If you missed the news last Friday that Fox Factory acquired Race Face and Easton, here's why it matters: competition.

The $30.2 million deal turns Fox into a more complete supplier of bike parts to complement its expertise in suspension. That means it can better compete with a company like SRAM, which can currently offer a bike manufacturer the full package: suspension, drivetrain, cockpit components, brakes and wheels. Even with Fox and Shimano's close relationship, SRAM sure seems to be winning this game right now at the high-end, thanks to the proliferation of the single-ring drivetrain and the popular RockShox Pike fork. Shimano's introduction of its one-by system and the new Fox 36 all-mountain fork could shake up that landscape, but we won't see that until model year 2016 bikes come out.

Fox stands to gain more bargaining leverage with customers now that it can include Race Face's cranks, bars and stems or Easton's wheels and cockpit components in its spec package. It won't happen right away, but you'll definitely start seeing bikes outfitted with parts from all three of these brands. The deal also strengthens Fox when it comes to athlete sponsorship–another strong suit of SRAM's–which is an important factor from both a marketing and product development standpoint. More competition can help progress technology, improve product quality and sometimes drive down consumer prices.

"This makes a lot of sense for us," Chris Tutton, president of Race Face and Easton, two companies that themselves just merged back in April, said of the deal. "The industry is getting bigger and it's harder for smaller guys like us to compete. If you're going to partner with someone you want it to be the best and Fox is certainly one of them."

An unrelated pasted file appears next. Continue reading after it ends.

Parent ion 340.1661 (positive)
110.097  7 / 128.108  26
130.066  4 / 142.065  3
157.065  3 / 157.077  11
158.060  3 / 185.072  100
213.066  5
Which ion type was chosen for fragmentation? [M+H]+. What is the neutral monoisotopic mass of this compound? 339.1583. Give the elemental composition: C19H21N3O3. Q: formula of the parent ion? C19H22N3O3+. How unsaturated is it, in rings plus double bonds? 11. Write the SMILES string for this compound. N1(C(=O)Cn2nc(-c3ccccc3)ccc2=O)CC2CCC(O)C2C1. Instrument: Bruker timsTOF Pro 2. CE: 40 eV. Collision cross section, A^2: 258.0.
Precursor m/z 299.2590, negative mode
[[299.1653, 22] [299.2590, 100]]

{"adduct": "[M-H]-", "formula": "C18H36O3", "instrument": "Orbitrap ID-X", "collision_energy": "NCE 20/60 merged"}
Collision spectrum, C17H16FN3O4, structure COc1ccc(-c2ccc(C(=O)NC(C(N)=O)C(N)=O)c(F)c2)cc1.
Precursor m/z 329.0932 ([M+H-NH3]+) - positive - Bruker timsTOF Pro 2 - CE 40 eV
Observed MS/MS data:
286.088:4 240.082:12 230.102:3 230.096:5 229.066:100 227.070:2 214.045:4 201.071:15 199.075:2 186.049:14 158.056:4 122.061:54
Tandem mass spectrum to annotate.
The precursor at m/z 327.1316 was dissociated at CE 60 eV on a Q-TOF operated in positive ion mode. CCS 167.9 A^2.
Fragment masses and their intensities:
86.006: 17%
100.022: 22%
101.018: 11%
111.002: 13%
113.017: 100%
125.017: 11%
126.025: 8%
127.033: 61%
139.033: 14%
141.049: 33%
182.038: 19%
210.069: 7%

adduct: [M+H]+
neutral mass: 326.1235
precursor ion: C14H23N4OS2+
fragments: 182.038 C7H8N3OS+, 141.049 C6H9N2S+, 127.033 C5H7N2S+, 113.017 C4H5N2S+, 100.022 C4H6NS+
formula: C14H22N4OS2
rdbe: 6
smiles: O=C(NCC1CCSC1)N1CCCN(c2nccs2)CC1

Fox is a $272 million company, with about two-thirds of those sales attributed to its mountain bike suspension business. Its backing creates a huge growth opportunity for Race Face and Easton, two small brands with about 35 percent of their business coming from the highly sought after Original Equipment Manufacturer, or OEM, category. There is a lot of potential to increase that number due to the brands' alignment with Fox, which already sells the majority of its products to OEM customers like Giant, Scott, Specialized and Trek.

Tutton said he would remain at the helm of Race Face and Easton at the company’s headquarters in Burnaby, British Columbia, and that nothing operational would change after the Fox's acquisition. Any consolidation would likely occur in the manufacturing part of the supply chain. Fox is in the process of moving all of its mountain bike manufacturing and assembly from Watsonville, California, to a new facility in Taichung, Taiwan¬where the majority of high-end bikes are made¬in order to be closer to its customers. Race Face and Easton both have manufacturing facilities in Taiwan, too.

Although it is not imminent, there could be a possibility of combining manufacturing in Asia at some point, Tutton said. He is currently merging the Race Face and Easton Asian facilities. The only Race Face products still made in Canada are the carbon-fiber cranks, Tutton said.

In terms of technology, there is much for Fox to gain from its purchase. It now owns all of the Easton and RaceFace patents and carbon-fiber technology. Fox has a long history with Easton–at one time Easton manufactured its fork stanchions.

What it develops with that technology, or what Race Face and Easton develop with Fox's technology (like that of its DOSS dropper post), won't be seen for probably two years at a minimum. But Tutton said he doesn't anticipate any co-branded product.

"We're not looking to dilute the brands. We're looking to build the brands together," he said.

More on Fox and Raceface:
News: Fox acquires Raceface and Easton

Race Face President Buys Easton Cycling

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